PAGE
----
Simvastatin and atorvastatin as inhibitors of proliferation and inducers of apoptosis in human cholangiocarcinoma cells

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In this study, we investigated whether statins induce human cholangiocarcinoma (CCA) cell death and apoptosis, and examined the mechanism by which statins act on cells.

Main methods:

Four CCA cell lines, KKU-100, KKU-M055, KKU-M214, and KKU-M156 CCA cell lines were examined for HMGCR mRNA expression by the RT-PCR method. Two CCA cell lines, with low and high HMGCR mRNA expression, were used to evaluate the sensitivity to two statins, simvastatin and atorvastatin. Cytotoxic activity, antiproliferative activity, and cell migratory effects of the statins on CCA cells were evaluated using sulforhodamine B (SRB) and acridine orange/ethidium bromide (AO/EB), the colony formation assay, and wound healing assay, respectively. ROS formation was measured and apoptosis-related proteins were analyzed by Western blotting.

Key findings:

Both statins induced KKU-100 and KKU-M214 cell death in a time- and dose-dependent manner. Statins induced cell death more potently in the KKU-100 cells exhibiting low HMGCR expression than the KKU-M214 cells which had high HMGCR expression. Simvastatin was more potently cytotoxic than atorvastatin with lower IC50 values. Treatment with statins also caused a concentration-dependent decline in colony forming ability and cell migration. Both statins induced reactive oxygen species (ROS) formation in KKU-100 cells, but not in KKU-M214 cells. Simvastatin enhanced the release of cytochrome c, caspase 3, and increased p21 levels, especially for the KKU-100 cells.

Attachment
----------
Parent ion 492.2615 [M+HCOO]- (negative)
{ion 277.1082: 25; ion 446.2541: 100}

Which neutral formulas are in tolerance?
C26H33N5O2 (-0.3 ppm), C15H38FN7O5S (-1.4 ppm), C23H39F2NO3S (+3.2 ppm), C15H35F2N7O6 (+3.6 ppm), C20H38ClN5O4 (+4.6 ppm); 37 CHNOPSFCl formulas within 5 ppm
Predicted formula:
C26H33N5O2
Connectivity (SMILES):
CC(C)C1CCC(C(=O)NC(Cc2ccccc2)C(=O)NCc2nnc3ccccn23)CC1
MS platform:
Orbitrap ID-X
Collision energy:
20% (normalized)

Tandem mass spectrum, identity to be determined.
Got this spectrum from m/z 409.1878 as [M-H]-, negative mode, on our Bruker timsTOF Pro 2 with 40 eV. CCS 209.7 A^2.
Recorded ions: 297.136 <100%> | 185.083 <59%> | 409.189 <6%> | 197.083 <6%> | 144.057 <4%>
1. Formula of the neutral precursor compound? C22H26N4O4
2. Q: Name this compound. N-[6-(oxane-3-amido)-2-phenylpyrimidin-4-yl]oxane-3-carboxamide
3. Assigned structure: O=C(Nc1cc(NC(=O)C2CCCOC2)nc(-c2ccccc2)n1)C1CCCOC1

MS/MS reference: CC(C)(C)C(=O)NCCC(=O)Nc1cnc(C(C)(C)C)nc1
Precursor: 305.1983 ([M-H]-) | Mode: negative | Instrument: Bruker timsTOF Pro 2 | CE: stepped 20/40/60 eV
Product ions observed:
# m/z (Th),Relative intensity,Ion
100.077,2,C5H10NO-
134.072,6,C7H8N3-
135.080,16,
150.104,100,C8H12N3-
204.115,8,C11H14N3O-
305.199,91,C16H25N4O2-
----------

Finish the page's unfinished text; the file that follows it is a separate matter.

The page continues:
Statins induced CCA cell death, inhibited cell migration, and induced apoptosis. Cell death was probably induced via the mitochondrial pathway. Statins could potentially be developed as novel chemotherapeutic agents for CCA.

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